Bethesda Bonfire2021-05-28T13:28:28+00:00

Invasive plant exhibit to open at former White Flint Mall site

After sitting mostly vacant for many years, the former White Flint mall site will finally see some welcome action. Property owner Lerner Enterprises has announced a new exhibit, “Invasive Plants of Maryland,” on the expansive 45-acre site.

The White Flint area has struggled with its identity and redevelopment in recent years, but local residents, officials, and organizations are hoping this announcement will help to activate the area. “We felt like this would be a great placemaking initiative and really take full advantage of this large site, perhaps even more so than the Amazon HQ proposal would have” said a Lerner representative. Local advocacy group Friends of White Flint promoted the announcement on their website and noted “by offering the land for this innovative educational purpose, the community benefits and the property owner qualifies for additional tax credits.”

“People flocked to the outdoors during the pandemic; we expect that trend to continue,” predicted Councilmember Andrew Friedson. Planning Chair Casey Anderson added that “being so close to a Metro station, next to a future BRT stop, and near a planned bike lane will allow visitors easy access to the exhibit.”

Montgomery County Economic Development Corporation (MCEDC) officials indicated the exhibit is the first to take advantage of their new “Weeds to Wallets” economic partnership program. MCEDC spokeswoman, Wanda Overly, said she hopes the exhibit will become a regional attraction and a boost for the local economy. “We hope that people check it out, head to the gift shop, and then go grab lunch or dinner nearby.”

The program has teamed up with the chef at Seasons 52 across Rockville Pike in North Bethesda to incorporate several fresh invasive cuisine menu items; and Hank Dietles across Rockville Pike in Rockville to offer a special brew made with plants foraged from the site. In addition, during the summer months, classic movies will be projected on the side of the vacant Lord & Taylor building during the evening, starting with Little Shop of Horrors on June 20th.

Local naturalist, Lucy McDonalds, said she was impressed with the site’s variety of non-native offerings, “from Tree of Heaven and Norway maples, to Japanese Honeysuckle and Garlic Mustard, to Mile-A-Minute and Kudzu, this site has everything!” Local garden club member, Mary Wallflower, enthusiastically added “there are even a few native wildflowers, like daisy fleabane, on exhibit” but then specified, “until the aggressive non-natives push them out.”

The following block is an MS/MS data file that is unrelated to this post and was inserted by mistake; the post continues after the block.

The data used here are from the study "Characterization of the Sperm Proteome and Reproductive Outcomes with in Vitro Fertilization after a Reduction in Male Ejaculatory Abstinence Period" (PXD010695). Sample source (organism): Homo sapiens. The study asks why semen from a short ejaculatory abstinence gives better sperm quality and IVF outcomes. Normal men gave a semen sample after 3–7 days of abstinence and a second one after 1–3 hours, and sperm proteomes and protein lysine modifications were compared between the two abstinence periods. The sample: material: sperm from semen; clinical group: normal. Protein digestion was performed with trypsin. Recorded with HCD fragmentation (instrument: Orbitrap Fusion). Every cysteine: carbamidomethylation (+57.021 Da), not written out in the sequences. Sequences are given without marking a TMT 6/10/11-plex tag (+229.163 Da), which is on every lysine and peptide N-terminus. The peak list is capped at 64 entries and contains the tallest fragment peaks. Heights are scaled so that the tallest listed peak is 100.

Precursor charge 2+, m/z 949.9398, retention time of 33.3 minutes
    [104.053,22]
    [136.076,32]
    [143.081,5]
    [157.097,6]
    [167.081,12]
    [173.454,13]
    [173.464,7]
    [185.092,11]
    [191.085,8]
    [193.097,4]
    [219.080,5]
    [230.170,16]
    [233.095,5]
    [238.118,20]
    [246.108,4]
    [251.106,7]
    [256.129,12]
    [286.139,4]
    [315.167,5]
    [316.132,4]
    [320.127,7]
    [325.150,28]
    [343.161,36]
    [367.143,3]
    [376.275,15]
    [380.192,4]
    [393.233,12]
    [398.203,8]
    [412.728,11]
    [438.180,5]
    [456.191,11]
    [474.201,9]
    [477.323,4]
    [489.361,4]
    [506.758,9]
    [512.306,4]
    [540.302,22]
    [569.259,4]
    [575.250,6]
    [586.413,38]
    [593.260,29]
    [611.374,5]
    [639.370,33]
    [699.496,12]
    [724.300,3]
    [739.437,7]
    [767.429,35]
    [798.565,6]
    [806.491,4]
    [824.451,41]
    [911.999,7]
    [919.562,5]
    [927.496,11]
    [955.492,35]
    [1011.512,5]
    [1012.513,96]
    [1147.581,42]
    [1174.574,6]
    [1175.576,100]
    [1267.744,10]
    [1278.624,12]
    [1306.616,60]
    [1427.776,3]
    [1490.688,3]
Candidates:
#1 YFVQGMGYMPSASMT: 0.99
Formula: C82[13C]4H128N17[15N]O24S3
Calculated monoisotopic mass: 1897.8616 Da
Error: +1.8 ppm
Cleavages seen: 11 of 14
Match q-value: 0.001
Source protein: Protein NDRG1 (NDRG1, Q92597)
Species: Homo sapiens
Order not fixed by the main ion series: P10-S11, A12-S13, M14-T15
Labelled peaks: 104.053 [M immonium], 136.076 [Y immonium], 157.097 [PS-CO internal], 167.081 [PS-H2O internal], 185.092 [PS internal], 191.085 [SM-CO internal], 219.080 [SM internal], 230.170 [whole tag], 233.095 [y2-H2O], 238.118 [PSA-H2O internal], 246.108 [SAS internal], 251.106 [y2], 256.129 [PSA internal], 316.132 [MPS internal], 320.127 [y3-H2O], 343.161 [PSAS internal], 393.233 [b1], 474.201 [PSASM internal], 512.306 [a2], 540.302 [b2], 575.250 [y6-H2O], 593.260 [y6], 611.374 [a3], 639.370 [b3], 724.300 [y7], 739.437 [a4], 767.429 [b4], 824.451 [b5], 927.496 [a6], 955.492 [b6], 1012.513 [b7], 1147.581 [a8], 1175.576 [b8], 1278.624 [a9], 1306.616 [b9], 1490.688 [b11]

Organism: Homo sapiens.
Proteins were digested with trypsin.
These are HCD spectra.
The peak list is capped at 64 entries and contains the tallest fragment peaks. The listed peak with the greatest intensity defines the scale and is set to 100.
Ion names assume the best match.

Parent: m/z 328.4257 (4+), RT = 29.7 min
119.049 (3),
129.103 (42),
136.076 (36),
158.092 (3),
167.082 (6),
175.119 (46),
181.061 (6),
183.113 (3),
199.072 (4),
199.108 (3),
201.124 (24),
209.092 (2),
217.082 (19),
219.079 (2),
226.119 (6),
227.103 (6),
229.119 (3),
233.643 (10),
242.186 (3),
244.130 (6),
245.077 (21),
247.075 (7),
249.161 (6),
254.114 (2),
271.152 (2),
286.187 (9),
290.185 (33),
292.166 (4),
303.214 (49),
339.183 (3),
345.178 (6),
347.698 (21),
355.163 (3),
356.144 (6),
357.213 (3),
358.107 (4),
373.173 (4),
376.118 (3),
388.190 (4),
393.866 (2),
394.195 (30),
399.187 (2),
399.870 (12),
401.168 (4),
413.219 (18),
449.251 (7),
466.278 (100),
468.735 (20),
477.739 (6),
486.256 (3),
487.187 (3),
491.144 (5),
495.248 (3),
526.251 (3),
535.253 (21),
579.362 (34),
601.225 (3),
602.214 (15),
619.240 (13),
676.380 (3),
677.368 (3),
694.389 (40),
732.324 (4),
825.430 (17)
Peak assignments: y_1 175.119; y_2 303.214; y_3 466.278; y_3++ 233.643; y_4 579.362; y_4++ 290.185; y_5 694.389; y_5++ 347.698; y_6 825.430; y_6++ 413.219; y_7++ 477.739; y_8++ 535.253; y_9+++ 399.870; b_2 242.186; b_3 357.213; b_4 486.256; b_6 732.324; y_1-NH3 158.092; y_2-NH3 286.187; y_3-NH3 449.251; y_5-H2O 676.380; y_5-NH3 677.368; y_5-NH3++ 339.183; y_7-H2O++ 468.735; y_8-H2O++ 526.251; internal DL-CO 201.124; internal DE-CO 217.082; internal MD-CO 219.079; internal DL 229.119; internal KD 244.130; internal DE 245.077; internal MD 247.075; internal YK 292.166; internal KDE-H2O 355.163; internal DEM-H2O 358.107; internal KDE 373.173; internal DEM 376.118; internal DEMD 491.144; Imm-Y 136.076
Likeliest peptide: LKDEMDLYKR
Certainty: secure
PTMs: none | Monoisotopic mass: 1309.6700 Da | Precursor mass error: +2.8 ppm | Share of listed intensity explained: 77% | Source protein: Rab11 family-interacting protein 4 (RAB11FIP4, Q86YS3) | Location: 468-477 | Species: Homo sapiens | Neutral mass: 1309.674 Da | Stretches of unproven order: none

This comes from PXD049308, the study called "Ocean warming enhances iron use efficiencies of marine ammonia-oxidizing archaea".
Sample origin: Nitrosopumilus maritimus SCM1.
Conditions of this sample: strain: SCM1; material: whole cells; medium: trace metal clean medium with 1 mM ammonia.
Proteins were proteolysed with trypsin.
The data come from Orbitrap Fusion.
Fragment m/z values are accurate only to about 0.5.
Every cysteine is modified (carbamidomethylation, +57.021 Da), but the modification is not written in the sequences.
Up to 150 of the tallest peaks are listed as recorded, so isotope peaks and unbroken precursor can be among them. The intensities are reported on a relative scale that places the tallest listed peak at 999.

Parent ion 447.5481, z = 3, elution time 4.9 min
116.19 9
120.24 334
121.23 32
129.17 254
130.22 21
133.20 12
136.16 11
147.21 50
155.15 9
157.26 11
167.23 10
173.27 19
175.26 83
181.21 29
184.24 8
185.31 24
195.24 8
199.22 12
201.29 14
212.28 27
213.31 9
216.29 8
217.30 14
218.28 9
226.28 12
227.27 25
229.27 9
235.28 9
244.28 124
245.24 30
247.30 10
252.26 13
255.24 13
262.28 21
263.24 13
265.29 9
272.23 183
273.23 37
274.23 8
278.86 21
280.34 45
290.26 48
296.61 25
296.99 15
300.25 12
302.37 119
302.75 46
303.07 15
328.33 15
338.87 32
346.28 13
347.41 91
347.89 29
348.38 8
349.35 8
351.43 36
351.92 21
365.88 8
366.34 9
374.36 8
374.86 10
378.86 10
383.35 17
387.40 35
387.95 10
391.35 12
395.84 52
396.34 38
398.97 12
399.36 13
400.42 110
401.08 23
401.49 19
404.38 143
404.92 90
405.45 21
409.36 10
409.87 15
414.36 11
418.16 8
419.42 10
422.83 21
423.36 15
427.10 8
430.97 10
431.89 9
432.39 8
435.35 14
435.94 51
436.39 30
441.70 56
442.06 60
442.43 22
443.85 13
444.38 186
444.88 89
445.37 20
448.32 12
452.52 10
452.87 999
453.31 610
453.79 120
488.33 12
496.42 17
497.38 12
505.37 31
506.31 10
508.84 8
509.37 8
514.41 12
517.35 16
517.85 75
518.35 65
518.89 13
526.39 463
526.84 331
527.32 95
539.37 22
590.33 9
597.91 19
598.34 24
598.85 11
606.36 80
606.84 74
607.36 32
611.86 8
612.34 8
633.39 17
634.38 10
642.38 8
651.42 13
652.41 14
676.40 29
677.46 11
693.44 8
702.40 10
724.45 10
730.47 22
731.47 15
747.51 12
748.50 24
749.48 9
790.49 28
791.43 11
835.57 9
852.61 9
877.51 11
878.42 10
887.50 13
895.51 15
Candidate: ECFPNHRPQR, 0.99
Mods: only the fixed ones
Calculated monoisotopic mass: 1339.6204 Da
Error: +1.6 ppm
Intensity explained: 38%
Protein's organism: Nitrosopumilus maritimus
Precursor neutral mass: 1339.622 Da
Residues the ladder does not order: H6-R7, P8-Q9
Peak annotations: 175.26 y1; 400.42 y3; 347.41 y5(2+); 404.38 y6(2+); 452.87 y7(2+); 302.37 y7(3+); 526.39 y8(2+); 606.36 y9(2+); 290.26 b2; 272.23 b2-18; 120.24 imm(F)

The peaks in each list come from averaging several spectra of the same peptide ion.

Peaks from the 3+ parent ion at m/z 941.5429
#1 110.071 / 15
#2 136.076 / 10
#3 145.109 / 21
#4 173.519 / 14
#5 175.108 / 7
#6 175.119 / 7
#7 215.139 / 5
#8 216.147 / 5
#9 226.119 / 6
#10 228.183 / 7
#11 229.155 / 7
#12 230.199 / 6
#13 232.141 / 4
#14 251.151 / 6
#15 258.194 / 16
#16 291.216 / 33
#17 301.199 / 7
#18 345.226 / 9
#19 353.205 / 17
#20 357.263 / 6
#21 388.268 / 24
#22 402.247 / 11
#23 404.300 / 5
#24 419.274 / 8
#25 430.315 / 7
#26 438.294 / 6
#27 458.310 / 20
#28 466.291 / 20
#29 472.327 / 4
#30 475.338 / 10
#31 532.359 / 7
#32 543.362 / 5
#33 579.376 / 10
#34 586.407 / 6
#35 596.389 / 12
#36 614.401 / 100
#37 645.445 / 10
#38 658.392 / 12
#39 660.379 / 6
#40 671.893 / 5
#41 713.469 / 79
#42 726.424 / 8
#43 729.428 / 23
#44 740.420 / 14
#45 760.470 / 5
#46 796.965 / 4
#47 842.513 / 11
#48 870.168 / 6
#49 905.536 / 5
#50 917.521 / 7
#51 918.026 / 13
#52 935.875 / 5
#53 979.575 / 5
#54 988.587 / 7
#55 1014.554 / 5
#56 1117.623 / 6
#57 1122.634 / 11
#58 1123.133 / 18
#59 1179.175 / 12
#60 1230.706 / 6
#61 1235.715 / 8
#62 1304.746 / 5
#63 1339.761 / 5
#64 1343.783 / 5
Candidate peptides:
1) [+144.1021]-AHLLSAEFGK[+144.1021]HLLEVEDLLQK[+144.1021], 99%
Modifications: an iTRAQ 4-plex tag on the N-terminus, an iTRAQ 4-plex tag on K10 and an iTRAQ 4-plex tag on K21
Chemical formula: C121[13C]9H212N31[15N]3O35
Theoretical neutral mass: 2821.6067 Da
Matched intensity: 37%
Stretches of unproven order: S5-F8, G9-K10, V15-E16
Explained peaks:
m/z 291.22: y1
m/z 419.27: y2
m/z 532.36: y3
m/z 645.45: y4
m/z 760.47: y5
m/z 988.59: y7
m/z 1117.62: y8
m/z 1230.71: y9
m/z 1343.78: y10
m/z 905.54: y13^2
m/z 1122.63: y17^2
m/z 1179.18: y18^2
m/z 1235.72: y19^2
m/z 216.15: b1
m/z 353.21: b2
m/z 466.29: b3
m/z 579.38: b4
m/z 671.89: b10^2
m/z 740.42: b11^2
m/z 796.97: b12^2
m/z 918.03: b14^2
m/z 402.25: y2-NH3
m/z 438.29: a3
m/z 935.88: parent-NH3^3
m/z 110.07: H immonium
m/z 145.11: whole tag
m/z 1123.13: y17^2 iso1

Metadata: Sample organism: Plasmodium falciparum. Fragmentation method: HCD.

During inventory of the site, botanists also discovered a new invasive plant species. They are currently debating which scientific name to assign it – Rockvilius Southis, Bethesdicus Northis, Flinticus Whitis, Bezonian Amazonenis, or Planty McPlantface – and have created a poll to generate excitement about the finding and to obtain public input on the name.

*The exhibit and gift shop will be open seven days a week from 9AM until sunset. Botanists will also lead weekly public tours of the exhibit. Additional special events will be announced soon. Visitors are prohibited from taking specimens to replant at home. Visitors are also encouraged to wear bug spray and check for ticks.*

By |June 9th, 2021|

Facebook introduces “Cicada Censor” to block indecent insect sex tapes

An explosion of indecent online posts showcasing gratuitous up-close photos of cicadas having sex has led to swift action by Facebook.  The social media giant announced today a new feature allowing users to block posts and comments that mention the word “cicada” from appearing in their news feed.  An advanced algorithm also detects photos and videos, blocking those as well.

The action was triggered by users fed up with the constant droning on about cicadas by friends, families, and neighbors they didn’t really know and had only interacted with once but accepted their friend request anyway. “I couldn’t take it anymore. Photo after photo of those beady bug eyes just staring at me,” newly minted North Bethesda resident Alan Winger brooded. “Like a suburban North Bethesda wife who found out her husband voted for Trump, apparently cicadas have mastered the art of not looking at their mate during sex.”

Child safety groups and parents alike noted the adult nature of these posts. One online advocate, Mrs. Grundy, exclaimed “indecent R-rated sex videos are wholly inappropriate for children.” She added, “I know butt stuff when I see it so don’t pee on me and tell me it’s raining,” immediately grossing everyone out who clicked on the link.

Nextdoor and Instagram were quick to follow up with their own “Bugout” blocking feature to be released within the next week or so. “It’s not just the controversy,” explained Nextdoor spokesperson Matt Prattler, “but the hundreds of identical posts per neighborhood were putting a strain on our servers and clogging up our feeds.”

Twitter pushed back on the idea of copying the move, stating “We’re a wide open platform and we make sure not to censor anyone in any way. No matter how loud and annoying they may sound.”

The new keyword filtering feature is expected to be expanded to include additional annoying conversations, blocking keywords such as “overhead helicopter” and “fox sighting.”

By |May 27th, 2021|

Friends of the Library applies for strip club license to skirt COVID closures

With public libraries still closed as seemingly everything else reopens in the County, library advocacy group Friends of the Library yesterday applied for Montgomery County’s first adult entertainment license. While historically it has been notoriously difficult to permit and open a strip club in Montgomery County, library manager Page Turner noted that “we’ve looked into all our options and this process will be far faster and easier than trying to convince the County to reopen all libraries.”

Montgomery County Public Libraries Head Librarian Belle was excited, “It’s extremely important that children are exposed to literature – there’s a great body of work out there that kids today just aren’t in touch with.” She added, “we set up a reservation website and ‘Hot for Teacher’ has been our number one request so far. I’ll have to see who the author is for that one.”

As of this morning, a line was already forming outside the proposed location in a city parking lot in Takoma Park currently being utilized by the Takoma Park-Silver Spring Co-op. Many in line had set up chairs and pitched a tent in anticipation of the opening. TPSS Co-op representatives were not as excited about the choice of location, insisting “we keep getting screwed.”